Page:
As many as one in 10 luxury watches are fakes, says Arjen van de Vall, CEO of Watchfinder, the UK’s largest seller of second-hand timepieces.
He says it’s getting harder and harder, even for his experts, to tell the difference.
“We have a check list when our watchmakers see a watch. In the old days, around 20 per cent of watches would require further inspection to understand it if they were fake,” he told Bloomberg Radio.
“Today, it is around 80 per cent of watches that need this thorough testing and inspection to see if they are genuine or not.”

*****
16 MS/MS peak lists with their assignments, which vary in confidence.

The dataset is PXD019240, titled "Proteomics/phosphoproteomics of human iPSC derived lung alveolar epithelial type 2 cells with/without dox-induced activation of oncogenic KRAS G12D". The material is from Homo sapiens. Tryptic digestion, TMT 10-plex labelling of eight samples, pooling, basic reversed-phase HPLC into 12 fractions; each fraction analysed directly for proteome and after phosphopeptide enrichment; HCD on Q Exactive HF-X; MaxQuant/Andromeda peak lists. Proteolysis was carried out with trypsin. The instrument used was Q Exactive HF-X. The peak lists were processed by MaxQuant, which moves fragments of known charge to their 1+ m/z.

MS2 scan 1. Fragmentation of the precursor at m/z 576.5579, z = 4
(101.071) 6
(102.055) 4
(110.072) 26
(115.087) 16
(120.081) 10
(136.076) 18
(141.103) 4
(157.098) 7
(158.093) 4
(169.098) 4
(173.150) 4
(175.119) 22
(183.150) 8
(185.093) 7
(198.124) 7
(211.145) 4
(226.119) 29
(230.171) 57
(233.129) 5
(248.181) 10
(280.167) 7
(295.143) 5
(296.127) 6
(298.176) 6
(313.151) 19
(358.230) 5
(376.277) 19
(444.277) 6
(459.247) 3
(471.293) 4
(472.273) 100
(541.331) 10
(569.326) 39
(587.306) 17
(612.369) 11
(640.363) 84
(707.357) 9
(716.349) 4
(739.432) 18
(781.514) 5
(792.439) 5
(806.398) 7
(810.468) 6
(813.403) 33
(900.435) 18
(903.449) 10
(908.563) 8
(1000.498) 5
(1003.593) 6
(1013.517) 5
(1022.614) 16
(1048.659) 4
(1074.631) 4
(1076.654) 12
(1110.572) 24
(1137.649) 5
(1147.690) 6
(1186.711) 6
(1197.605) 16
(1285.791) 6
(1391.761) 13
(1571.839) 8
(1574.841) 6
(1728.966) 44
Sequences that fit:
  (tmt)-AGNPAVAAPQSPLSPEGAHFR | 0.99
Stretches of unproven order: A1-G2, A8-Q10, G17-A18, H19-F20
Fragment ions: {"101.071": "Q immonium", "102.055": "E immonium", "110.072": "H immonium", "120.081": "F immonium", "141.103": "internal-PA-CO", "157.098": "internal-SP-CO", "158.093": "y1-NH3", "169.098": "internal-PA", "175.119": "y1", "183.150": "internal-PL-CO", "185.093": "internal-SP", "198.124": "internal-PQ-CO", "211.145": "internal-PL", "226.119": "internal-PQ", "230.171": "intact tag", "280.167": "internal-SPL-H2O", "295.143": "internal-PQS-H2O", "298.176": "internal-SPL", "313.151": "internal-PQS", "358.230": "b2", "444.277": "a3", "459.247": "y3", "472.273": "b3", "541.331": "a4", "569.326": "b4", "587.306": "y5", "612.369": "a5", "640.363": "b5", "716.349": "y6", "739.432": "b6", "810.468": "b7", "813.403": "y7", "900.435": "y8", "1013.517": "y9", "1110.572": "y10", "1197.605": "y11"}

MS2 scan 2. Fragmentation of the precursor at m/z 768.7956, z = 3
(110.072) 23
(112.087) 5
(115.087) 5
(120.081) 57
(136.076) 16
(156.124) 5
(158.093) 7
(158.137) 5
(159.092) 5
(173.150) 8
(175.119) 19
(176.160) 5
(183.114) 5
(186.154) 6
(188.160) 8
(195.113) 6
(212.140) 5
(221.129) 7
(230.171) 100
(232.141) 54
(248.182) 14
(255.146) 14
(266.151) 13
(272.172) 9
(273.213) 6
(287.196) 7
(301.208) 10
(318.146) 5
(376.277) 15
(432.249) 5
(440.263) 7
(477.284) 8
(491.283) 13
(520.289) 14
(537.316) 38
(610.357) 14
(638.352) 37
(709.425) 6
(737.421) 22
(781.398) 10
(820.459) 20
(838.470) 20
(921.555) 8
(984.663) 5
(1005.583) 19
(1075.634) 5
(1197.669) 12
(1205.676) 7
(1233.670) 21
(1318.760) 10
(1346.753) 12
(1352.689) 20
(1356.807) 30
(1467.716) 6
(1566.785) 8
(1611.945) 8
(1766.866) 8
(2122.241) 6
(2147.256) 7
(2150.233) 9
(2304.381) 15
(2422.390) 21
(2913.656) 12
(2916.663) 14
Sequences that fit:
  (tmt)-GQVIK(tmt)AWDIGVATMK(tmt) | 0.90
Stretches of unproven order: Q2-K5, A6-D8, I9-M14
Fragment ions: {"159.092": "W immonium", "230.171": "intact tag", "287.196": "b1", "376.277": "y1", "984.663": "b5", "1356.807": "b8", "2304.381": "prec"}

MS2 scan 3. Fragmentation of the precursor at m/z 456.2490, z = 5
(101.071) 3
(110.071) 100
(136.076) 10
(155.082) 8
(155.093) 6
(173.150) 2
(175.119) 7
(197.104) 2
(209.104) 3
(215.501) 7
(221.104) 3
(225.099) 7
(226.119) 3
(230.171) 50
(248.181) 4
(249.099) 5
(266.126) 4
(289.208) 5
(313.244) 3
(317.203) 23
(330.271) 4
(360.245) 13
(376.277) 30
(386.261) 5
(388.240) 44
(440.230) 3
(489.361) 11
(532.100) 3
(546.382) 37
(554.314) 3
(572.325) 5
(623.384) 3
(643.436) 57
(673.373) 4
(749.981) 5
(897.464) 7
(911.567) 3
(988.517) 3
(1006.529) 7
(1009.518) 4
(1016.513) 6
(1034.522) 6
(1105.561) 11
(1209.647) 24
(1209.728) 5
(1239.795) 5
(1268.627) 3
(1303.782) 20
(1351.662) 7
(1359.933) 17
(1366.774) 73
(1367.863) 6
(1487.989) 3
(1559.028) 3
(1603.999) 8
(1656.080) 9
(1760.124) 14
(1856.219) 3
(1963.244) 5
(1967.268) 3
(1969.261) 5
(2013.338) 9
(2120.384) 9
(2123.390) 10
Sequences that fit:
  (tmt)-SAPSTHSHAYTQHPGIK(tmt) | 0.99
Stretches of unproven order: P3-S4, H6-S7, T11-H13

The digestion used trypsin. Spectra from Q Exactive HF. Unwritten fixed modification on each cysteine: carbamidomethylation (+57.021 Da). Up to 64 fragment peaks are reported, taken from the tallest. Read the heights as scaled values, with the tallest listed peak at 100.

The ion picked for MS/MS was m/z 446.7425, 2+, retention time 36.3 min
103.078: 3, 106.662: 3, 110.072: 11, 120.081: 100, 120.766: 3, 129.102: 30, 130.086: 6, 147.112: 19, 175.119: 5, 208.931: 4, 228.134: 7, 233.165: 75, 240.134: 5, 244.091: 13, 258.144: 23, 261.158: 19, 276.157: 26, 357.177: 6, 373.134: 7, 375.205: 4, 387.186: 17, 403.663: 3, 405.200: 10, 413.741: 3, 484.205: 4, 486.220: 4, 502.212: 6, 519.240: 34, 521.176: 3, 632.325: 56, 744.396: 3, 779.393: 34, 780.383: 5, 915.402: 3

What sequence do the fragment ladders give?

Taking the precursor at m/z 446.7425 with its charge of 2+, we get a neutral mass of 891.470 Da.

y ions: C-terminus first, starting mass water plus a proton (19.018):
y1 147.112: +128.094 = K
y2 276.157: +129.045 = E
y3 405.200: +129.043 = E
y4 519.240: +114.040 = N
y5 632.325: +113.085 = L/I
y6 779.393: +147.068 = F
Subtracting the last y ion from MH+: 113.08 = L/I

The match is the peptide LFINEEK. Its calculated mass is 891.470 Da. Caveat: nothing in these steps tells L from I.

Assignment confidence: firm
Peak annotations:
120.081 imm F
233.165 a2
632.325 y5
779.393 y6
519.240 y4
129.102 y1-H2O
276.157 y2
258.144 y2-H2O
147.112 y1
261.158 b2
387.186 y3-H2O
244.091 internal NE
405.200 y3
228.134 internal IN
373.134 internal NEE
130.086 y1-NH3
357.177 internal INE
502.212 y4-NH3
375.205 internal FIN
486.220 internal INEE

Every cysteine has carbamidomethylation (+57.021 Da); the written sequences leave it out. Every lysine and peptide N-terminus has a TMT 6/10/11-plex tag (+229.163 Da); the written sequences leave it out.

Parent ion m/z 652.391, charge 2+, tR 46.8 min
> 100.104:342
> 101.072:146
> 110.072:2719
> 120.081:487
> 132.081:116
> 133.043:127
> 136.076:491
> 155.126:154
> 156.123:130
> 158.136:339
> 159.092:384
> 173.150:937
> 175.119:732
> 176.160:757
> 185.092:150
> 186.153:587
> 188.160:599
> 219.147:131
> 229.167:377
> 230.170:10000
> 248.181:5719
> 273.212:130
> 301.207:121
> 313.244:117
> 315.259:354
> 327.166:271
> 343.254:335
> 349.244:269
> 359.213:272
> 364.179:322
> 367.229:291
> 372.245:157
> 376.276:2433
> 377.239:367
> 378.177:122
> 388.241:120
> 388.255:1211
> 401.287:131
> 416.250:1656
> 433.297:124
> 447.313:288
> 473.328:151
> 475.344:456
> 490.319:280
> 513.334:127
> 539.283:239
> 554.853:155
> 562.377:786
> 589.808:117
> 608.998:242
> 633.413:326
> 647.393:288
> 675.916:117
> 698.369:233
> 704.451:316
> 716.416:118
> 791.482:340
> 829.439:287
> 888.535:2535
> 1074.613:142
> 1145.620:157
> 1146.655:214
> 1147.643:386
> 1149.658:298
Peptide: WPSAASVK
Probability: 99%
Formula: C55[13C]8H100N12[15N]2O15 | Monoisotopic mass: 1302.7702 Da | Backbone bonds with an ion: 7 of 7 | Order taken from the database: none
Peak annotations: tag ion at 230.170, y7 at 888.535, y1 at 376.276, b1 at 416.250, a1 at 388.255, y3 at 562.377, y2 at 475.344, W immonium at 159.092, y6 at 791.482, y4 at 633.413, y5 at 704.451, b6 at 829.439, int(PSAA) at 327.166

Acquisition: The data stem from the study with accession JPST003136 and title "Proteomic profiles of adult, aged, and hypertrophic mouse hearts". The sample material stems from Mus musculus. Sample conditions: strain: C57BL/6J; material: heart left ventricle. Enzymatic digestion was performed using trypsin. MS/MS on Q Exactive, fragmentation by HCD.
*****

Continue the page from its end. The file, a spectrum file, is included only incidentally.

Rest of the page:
He said experts had to open watch casebacks and check the movements to be certain whether they were genuine or fake.
Watchfinder, part of the Swiss Richemont conglomerate, said all luxury brands were victims of counterfeiters, but Rolex was worst-hit because of its market dominance. Around half of all fakes are Rolex, it said.
Last month Omega said three former employees hatched a criminal plot to create a “Frankenstein” Speedmaster Broad Arrow Ref. 2915-1, mostly from authentic parts of other vintage watches.
The company bought the watch at auction in 2021, paying a record $3.4m.